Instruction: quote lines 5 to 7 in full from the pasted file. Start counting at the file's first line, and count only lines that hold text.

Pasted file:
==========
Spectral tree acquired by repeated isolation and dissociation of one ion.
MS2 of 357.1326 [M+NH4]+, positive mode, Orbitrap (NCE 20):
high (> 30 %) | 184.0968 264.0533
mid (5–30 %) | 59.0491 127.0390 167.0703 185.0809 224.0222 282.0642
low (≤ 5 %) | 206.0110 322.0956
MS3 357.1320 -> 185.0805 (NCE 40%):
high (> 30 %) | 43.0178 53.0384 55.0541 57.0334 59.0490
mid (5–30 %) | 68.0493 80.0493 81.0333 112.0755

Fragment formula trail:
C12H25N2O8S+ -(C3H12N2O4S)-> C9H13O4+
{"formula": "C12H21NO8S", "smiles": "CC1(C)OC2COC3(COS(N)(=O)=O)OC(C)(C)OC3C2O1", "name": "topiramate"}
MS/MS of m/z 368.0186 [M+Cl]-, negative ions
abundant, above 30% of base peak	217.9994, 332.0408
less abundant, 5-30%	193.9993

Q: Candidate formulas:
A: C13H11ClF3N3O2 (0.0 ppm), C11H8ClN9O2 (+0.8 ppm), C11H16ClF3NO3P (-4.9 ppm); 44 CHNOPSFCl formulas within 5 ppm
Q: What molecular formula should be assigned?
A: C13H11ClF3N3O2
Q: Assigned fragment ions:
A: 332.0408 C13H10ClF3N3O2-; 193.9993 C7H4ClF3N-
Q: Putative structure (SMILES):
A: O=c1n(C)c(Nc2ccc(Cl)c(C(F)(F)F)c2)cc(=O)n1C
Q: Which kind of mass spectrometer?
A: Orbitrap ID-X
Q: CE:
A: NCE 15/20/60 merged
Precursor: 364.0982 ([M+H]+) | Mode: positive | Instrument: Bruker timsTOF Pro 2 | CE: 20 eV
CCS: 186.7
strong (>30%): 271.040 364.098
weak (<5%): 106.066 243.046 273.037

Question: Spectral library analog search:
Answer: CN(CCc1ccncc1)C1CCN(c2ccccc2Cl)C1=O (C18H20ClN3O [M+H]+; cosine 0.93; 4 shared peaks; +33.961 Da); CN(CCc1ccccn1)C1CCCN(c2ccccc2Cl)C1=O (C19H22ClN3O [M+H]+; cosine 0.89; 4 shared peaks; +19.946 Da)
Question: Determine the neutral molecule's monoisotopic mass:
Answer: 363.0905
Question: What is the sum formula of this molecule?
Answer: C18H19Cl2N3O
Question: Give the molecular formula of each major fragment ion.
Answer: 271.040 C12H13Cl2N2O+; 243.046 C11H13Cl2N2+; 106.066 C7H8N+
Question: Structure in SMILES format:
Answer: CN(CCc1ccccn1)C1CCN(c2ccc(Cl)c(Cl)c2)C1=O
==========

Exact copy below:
low (≤ 5 %) | 206.0110 322.0956
MS3 357.1320 -> 185.0805 (NCE 40%):
high (> 30 %) | 43.0178 53.0384 55.0541 57.0334 59.0490